‘Back Door’ in CCA Not Trojan Horse for Single Gateway, Drafters Say

The screen that used to appear when users try to access websites banned by ICT Ministry in Thailand.

BANGKOK —  Those tasked with rewriting the national cybercrime law on Wednesday dismissed suspicions the process was being used to revive a project to route and control internet traffic through a single gateway.

Speaking at Parliament House, drafters said recently introduced language that would open a  backdoor for authorities to directly censor content was not part of bringing back the controversial project digital rights activists suspect is still moving forward.

“There are currently comments on the internet that this could be another origin of the single gateway due to some management processes written into the law,” said Surangkana Wayuparb, who directs a public e-commerce development agency and spokeswoman for the committee revising the 2007 Computer Crime Act. She said that was a misunderstanding of regulations intended to integrate the work of different agencies.

Dozens of attendees drawn from government organizations, rights groups and the private sector voiced doubts and anxieties at was to be the last chance for public input on the process of rewriting the decade-old law’s flaws. In return they were told not to worry about the letter of the law but put trust in its intent.

Read: Why Thailand Should Worry About an Improved(?) Computer Crime Act

At the hearing, most concerns were raised about the law’s problematic Article 14, which has a long record of being used to stifle expression. A representative from the Technology Crime Suppression Division said he’s received more than 1,400 complaints filed under the article this year alone.

Drafters insisted changes were made in the latest draft out Friday to restore its original purpose of combating phishing, scamming and identity theft.

“After this amendment, Article 14(1) can no longer be used for defamation offenses,” said Paiboon Amonpinyokeat, a lawyer specializing in cyber law who helped with the drafting process. “If somebody files a complaint using this article, it can’t be used to file any charges.”

Those assertions did little to relieve concerns expressed by members of the public, who said the article’s language was still too broad and thus ripe for ongoing abuse.

As examples of this, representatives from Human Rights Watch and Isra News pointed out times their websites were shut down on the grounds they instigated unrest or were deemed threats to national security.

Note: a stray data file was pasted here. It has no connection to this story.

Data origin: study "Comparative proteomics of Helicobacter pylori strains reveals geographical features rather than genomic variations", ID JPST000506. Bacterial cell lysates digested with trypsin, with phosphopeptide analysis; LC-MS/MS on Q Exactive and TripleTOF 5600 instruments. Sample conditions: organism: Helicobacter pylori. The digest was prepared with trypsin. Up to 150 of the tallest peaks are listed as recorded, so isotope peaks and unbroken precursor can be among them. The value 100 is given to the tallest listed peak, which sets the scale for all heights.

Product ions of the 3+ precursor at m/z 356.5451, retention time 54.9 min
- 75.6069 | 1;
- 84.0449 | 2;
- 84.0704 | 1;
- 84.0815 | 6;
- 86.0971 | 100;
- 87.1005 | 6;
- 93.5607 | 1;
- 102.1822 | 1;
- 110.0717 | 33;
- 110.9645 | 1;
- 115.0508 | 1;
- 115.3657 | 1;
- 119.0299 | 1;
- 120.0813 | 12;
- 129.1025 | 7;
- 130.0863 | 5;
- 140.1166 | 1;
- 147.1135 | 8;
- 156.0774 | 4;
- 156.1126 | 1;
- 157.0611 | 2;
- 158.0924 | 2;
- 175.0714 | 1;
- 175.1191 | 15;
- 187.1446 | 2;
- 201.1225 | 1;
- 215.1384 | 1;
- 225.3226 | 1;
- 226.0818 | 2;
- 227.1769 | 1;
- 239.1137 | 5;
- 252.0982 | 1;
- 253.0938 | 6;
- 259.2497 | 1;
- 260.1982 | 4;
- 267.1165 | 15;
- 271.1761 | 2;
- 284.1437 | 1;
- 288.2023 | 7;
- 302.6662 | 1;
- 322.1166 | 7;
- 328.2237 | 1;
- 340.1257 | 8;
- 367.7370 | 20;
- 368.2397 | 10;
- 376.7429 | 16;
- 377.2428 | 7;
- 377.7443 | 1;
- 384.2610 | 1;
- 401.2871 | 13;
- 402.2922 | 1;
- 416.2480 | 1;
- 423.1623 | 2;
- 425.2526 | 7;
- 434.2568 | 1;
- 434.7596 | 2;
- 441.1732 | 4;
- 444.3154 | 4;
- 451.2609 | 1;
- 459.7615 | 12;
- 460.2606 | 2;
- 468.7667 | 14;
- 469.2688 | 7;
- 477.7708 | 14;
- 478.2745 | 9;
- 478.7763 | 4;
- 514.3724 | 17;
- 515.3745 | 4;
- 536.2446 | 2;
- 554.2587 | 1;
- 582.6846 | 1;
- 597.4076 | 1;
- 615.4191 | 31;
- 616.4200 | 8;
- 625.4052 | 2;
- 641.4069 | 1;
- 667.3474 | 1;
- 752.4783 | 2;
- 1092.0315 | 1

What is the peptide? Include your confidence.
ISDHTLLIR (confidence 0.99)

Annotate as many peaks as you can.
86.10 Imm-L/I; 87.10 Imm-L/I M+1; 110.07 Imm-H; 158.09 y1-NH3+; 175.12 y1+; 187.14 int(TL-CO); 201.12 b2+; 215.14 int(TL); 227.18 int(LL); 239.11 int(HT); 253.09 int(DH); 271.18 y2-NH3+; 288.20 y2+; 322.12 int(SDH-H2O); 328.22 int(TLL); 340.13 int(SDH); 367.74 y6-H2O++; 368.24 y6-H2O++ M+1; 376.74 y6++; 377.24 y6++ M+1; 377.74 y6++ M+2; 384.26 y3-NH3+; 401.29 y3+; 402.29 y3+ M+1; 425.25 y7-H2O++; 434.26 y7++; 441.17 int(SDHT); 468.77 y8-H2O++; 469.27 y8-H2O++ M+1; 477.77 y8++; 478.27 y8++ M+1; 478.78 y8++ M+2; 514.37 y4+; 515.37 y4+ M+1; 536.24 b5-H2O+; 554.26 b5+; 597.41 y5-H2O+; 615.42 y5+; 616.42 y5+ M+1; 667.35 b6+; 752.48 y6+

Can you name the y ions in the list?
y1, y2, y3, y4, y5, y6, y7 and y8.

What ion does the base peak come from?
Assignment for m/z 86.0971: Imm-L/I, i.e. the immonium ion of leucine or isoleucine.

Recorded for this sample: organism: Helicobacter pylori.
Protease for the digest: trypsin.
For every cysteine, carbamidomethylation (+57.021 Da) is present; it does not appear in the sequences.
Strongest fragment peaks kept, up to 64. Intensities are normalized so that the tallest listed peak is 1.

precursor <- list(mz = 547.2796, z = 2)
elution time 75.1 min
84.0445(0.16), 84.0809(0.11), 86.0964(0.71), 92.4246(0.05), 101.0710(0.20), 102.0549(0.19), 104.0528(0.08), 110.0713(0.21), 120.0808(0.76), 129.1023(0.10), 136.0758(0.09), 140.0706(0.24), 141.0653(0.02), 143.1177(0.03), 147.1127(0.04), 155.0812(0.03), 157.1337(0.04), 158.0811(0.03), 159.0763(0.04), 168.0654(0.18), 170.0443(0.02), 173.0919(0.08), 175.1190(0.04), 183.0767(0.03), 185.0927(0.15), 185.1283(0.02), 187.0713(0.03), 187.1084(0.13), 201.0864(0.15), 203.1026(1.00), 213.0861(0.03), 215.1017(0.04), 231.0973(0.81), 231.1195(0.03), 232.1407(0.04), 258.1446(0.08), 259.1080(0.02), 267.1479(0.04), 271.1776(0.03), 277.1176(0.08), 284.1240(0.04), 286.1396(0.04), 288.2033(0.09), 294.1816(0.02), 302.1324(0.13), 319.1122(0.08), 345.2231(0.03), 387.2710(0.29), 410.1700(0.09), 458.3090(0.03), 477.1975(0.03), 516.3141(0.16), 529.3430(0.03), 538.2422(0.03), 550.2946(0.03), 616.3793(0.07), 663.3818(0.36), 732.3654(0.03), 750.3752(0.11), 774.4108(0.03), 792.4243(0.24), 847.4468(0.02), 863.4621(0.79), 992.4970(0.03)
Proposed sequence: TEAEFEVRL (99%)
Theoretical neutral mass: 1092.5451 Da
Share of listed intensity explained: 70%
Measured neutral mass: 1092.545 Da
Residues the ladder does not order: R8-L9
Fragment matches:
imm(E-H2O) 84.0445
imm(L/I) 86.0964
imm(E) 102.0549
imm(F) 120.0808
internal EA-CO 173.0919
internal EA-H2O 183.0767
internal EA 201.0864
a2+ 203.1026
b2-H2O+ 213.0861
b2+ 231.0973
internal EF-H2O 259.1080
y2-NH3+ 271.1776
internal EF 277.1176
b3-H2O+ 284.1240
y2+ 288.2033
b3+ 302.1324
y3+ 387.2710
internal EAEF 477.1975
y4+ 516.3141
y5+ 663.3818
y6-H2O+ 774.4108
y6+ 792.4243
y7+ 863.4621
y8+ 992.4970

Paiboon said he understood the problem but denied the fault was in the law’s language.

“I really can’t help with the wrong use by law enforcement,” he said.

Targets Content, Not Crime

When it came to Article 20, which in Friday’s draft gave authorities more causes for censoring content, the drafters said people should place faith in the judgment of a committee of appointees which would provide oversight.

Under the revised Article 20/1, law enforcement authorities could move to censor content not only deemed a threat to national security, but anything considered “contrary to public order or good morals.”

The police major general heading the drafting committee acknowledged that they did not define just what “content contrary to public order or good morals” was, but said people should put their faith in the five appointees who would review such cases before they go to a court.

“Two out of the five committee members will be from the private sector,” Maj. Gen. Chatchaval Suksomjit said. “They will help consider in many dimensions, and the last step is the court. So that assures that they won’t just block whatever they want.”

Speaking before the hearing, a law professor from Saint John’s University noted Tuesday that widening the range of offenses covered by the Computer Crime Act would make the law lose its way.

“The legal system will be ruined if every offense related to computers are dragged under the Computer Crime Act,” Kanathip Thongraweewong said.

As written now, Kanathip said, the law would be a significant break from international legal norms by targeting content instead of criminality.

Business Concerns

Along with speakers concerned about their rights were those worried about their bottom lines.

Representatives from the private sector, including DTAC and Line Thailand, came to express worries about many unclear regulations involving service providers, and the legality of the process for removing content.

The law only applies to Thai service providers, which Poomjit Sirawongprasert of the Thai Hosting Service Providers Club said put them at a competitive disadvantage with foreign companies.

“People then won’t want to host their website in Thailand,” she said.

Paiboon responded by saying supporting laws already indemnified ISPs or mobile operators from legal action unless they actively disseminated the content themselves.
The majority of work revising the law is complete, but drafters said they would consider today’s comments into the final amendment process.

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